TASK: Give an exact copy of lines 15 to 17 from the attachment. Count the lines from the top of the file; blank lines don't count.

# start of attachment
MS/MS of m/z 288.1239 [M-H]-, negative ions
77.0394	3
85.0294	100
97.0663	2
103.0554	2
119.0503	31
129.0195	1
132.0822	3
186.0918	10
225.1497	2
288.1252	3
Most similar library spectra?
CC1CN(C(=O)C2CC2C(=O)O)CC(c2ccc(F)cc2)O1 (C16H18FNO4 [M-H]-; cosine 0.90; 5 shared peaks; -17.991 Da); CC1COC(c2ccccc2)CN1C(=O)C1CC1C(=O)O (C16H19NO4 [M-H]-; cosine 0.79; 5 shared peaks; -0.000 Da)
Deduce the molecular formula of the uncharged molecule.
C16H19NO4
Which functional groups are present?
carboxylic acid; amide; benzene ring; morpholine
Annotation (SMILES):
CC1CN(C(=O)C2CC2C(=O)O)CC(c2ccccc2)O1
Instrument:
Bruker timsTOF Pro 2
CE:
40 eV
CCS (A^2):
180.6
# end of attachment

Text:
C16H19NO4
Which functional groups are present?
carboxylic acid; amide; benzene ring; morpholine